Britain is at a coronavirus tipping point, says deputy chief medical officer

Pedestrians and shoppers walk in the high street in west London on October 11, 2020. (AFP)
Short Url
Updated 11 October 2020

Britain is at a coronavirus tipping point, says deputy chief medical officer

  • Britain is seeing cases take off since the government began re-opening the economy, schools and universities
  • It has one of the highest death rates from coronavirus in Europe

LONDON: Britain is at a “tipping point” in the coronavirus crisis and the country must act now to stop history repeating itself, the deputy chief medical officer for England said on Sunday, urging people to follow the rules.
With the number of cases rapidly rising particularly in the north of England, ministers are readying a new set of rules to try to tackle the crisis that will include handing more power to local leaders to track the virus’ spread.
Jonathan Van Tam said in an opinion article that the spread of COVID-19 was now moving from younger adult age groups to older people in the worst affected areas, and “just as night follow day, increases in deaths will now follow.”
“In our national fight against COVID-19, we are at a tipping point similar to where we were in March; but we can prevent history repeating itself if we all act now,” Van Tam said.
“We are in the middle of a severe pandemic and the seasons are against us. Basically, we are running into a headwind ... The principles for how we keep transmission low have not changed,” he said, repeating the message for people to wash their hands, wear face coverings and reduce social contact.
Britain, which has one of the highest death rates from coronavirus in Europe, is seeing cases take off since the government began re-opening the economy, schools and universities.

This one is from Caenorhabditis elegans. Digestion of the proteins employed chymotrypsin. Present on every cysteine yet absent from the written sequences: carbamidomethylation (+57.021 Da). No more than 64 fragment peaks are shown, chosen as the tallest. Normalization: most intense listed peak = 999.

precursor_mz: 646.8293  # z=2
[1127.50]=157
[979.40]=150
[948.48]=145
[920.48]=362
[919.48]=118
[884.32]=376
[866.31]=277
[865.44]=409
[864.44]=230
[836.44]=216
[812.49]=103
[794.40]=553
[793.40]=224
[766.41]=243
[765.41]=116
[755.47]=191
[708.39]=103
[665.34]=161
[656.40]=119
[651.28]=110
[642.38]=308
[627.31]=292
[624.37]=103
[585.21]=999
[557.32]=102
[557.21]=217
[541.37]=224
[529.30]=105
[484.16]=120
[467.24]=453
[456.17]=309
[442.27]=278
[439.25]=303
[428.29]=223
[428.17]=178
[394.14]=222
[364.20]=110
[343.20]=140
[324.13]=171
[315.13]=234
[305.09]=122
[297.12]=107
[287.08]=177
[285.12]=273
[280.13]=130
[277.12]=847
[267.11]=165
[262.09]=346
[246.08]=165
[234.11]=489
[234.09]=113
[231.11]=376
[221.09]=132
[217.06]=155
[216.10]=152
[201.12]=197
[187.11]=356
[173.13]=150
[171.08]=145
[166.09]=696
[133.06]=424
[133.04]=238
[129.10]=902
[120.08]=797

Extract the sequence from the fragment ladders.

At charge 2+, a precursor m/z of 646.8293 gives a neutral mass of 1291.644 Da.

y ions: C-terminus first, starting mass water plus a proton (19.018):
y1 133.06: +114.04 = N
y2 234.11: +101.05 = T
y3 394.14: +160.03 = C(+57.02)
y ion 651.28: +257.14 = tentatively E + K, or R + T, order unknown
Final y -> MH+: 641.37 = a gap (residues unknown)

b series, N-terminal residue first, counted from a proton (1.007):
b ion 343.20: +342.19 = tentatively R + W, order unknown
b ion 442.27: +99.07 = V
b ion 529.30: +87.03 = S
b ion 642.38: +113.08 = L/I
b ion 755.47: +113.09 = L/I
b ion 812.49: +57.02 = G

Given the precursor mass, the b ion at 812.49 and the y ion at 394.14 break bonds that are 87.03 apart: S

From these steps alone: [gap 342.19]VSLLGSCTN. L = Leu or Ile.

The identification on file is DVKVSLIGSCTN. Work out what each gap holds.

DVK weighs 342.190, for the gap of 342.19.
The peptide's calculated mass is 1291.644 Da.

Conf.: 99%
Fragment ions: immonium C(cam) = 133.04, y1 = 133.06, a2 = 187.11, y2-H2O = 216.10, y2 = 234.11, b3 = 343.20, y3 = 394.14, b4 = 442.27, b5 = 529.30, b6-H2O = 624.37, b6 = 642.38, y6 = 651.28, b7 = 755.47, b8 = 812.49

Wanting to balance protecting lives and livelihoods, the government has adopted a strategy of using local lockdowns to try to contain the virus, but its critics say there has been little evidence that this approach is working.


UK cuts overseas aid after worst recession in over 300 years

Updated 17 min 39 sec ago

UK cuts overseas aid after worst recession in over 300 years

  • Decision goes against the government’s promise last year to maintain the aid target and drew sharp criticism
  • A minister has quit, arguing that the decision “will diminish our power to influence other nations to do what is right”

LONDON: The British government faced fury Wednesday over its decision to ditch its long-standing target for overseas aid in the wake of what it described as the deepest recession in over three centuries.
In a statement to lawmakers, Treasury chief Rishi Sunak said the target to allocate 0.7% of national income to overseas aid will be cut to 0.5%. The move is expected to free up 4 billion pounds ($5.3 billion) for the Conservative government to use elsewhere, money that critics say could be used to save tens of thousands of lives in the poorest parts of the world.
While expressing “great respect to those who have argued passionately to retain this target,” Sunak said “sticking rigidly” to it “is difficult to justify” to people at a time when the economy has been so battered by the coronavirus pandemic.
“At a time of unprecedented crisis, government must make tough choices,” he said.
Without giving a timetable, he said that the government aims to return to the target first laid out by the Labour government of Tony Blair in 2004. And he said that even with the new target, the UK will still be the second biggest aid spender among the Group of Seven leading industrial nations.